|Man Without Qualities|
Monday, October 14, 2002
"It is hard to understand how, if the overall purpose of the Copyright Clause is to encourage creative work, how some retroactive extension could possibly do that," said Justice Sandra Day O'Connor. "One wonders what was in the minds of the Congress."
This is surely a curious statement from Justice O'Connor, for the main current attack on the copyright extension act - the so-called Bono Act - is predicated on the actual text of the Copyright Clause, which does not say a word about "encouraging creative work". The Copyright Clause instead says that Congress has the power to pass laws:
To promote the progress of science and useful arts, by securing for limited times to authors and inventors the exclusive right to their respective writings and discoveries.
The first copyright act created a term of 14 years, with the right to renew for another 14. In 1998 the term of the copyright monopoly was extended to the life of an author plus 70 years for individuals, or 95 years for corporate copyright holders. The government says that Congress has the power to impose any term - other than an unlimited one.
The economic argument (as opposed to the textual argument) being made in this case - and to which Justice O'Connor in part refers - by the opponents of the Bono Act is more than passing strange. One does not hear economists arguing that the economic effects of allowing long-term private property rights of other forms (say, corporate stock, real estate or animals) somehow suppresses the economic usefulness of those other forms of property. Generally, it is the absence of property rights that causes sub-efficient economic behavior. For example, when nobody owned the buffalo on the American plains, and therefore anyone could shoot them in any number, a lot of people did shoot them in preposterous numbers. THAT IS THE WELL-UNDERSTOOD REASON THE BUFFALO ALMOST BECAME EXTINCT. Today, the American landlord is similarly endangered by the common-pool effects of rent control laws, which essentially gut the exclusionary privilege of real property ownership including, quite literally, the right to charge efficient rents. This "overexploitation of the common pool" is one form of inefficiency created by the lack of sufficiently extensive property rights. One might keep in mind the interaction of limited copyrights and the "overexploitation of the common pool" effect the next time one sees a reproduction of an impressionist painting or a figure on the Sistine Chapel ceiling imprinted on, say a placemat or a shopping bag - or the next time one hears Mozart on the elevator (or hears "The Rite of Spring" in Disney's Fantasia, for which Stravinsky - then living just a few miles from Walt Disney - received essentially nothing because Stravinsky held no valid copyright).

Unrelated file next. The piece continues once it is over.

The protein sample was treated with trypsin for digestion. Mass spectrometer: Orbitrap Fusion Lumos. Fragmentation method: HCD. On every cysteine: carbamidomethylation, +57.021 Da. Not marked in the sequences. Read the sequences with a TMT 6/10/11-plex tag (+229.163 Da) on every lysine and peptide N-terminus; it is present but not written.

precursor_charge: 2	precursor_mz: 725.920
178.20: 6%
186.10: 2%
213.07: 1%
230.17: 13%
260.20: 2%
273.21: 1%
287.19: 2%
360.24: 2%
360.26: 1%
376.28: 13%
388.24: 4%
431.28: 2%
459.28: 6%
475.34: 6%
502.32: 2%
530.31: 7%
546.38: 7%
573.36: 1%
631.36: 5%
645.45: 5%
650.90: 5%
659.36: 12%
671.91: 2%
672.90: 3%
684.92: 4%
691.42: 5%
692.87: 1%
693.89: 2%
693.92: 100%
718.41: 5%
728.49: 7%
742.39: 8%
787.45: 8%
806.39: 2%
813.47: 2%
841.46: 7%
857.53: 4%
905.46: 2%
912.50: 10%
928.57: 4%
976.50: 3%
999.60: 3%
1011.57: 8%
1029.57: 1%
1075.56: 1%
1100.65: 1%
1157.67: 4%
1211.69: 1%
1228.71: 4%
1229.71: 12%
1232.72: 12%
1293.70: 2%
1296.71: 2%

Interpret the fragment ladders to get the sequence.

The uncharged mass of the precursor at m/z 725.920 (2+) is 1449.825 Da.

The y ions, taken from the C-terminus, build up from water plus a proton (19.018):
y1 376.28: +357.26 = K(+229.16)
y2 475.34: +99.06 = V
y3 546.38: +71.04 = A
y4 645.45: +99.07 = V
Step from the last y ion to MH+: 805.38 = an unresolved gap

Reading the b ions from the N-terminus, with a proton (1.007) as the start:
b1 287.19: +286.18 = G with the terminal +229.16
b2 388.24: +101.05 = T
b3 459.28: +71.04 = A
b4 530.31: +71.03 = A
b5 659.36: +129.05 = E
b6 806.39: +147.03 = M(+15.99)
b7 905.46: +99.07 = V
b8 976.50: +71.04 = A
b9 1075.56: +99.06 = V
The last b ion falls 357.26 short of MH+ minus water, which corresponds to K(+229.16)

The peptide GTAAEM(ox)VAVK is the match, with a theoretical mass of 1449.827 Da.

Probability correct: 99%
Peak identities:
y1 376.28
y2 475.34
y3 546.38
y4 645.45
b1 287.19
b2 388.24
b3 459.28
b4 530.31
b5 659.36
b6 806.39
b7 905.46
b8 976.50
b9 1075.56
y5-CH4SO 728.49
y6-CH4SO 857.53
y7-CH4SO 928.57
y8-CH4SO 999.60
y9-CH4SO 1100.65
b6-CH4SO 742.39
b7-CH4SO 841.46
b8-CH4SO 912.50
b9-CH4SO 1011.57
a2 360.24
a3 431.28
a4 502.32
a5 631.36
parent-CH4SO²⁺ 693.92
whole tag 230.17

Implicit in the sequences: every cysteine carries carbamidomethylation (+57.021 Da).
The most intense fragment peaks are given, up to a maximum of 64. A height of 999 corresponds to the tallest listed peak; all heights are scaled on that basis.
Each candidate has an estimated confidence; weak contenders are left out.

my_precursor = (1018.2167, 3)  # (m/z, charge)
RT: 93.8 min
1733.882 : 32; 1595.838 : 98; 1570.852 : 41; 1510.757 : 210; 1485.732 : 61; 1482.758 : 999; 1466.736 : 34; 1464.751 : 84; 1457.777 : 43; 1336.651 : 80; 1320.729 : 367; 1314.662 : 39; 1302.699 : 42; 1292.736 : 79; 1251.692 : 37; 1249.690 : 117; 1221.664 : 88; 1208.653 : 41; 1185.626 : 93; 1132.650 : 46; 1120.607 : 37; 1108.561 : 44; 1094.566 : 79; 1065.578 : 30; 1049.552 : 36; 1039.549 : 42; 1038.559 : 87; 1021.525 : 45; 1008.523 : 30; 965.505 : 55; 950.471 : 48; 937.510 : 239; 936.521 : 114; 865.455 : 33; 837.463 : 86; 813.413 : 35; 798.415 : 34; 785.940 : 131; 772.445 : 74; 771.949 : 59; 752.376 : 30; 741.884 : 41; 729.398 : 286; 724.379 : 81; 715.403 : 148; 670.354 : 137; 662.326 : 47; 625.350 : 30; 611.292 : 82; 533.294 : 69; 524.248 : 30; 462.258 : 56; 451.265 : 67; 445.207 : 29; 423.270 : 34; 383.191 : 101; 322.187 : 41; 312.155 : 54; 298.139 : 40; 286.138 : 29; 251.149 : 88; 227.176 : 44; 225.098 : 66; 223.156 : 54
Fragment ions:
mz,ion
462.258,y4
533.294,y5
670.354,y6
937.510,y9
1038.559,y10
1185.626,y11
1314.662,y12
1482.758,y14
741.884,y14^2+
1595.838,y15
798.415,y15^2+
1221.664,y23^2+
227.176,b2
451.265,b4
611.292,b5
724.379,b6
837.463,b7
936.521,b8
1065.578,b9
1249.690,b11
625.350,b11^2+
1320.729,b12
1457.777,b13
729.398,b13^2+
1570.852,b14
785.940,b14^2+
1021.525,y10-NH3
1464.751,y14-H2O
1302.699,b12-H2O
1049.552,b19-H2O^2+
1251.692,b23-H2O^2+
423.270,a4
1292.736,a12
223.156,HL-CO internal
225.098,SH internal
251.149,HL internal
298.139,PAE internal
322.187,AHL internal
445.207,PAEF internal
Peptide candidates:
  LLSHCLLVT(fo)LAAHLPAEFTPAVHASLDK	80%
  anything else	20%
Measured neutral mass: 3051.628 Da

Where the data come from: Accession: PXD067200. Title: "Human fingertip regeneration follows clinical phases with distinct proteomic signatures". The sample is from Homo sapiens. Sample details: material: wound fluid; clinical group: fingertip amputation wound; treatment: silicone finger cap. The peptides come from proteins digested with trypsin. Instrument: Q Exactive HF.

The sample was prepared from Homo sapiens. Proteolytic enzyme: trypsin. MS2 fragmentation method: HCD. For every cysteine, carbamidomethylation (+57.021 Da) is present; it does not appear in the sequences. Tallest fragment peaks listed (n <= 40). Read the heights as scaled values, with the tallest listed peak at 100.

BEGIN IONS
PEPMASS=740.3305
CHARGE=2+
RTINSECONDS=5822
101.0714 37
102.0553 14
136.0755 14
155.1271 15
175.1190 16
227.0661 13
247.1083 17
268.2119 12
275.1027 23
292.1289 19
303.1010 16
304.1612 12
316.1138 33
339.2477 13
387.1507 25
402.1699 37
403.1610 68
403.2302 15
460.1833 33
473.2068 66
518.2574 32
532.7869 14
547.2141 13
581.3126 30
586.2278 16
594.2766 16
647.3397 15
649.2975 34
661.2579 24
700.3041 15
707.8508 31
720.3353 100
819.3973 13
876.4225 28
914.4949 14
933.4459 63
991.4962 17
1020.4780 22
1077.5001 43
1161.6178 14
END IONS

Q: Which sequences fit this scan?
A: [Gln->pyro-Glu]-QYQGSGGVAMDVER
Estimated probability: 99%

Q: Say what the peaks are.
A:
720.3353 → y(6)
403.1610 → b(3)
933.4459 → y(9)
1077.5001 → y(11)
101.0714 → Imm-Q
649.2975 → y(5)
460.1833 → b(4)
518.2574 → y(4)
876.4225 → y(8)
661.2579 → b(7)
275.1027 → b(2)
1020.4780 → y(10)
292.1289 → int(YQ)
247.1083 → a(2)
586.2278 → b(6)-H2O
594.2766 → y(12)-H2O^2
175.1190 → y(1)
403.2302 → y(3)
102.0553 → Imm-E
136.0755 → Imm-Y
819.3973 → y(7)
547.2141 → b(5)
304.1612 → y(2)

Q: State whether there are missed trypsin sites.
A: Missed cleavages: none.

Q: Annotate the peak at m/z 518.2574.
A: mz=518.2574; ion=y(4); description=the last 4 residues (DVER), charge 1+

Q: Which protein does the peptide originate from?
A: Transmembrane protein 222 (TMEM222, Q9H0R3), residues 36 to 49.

But "overexploitation of the common pool" is not the only way efficiency is lost through failure of property rights. There is also the "capture" problem: if one doesn't own an artistic work, one can't capture all the value of promoting it. Put another way: one can make money a lot more easily promoting Rolling Stone songs than promoting Mozart operas. That's because if one promoted a Mozart opera, anyone else who wants to can just publish the exact same opera. Although one can retain rights in one's particular performance - the fact is that Mozart's genius is just a lot more important than the genius of any know performance or set of performers. So a lot of the wealth just escapes.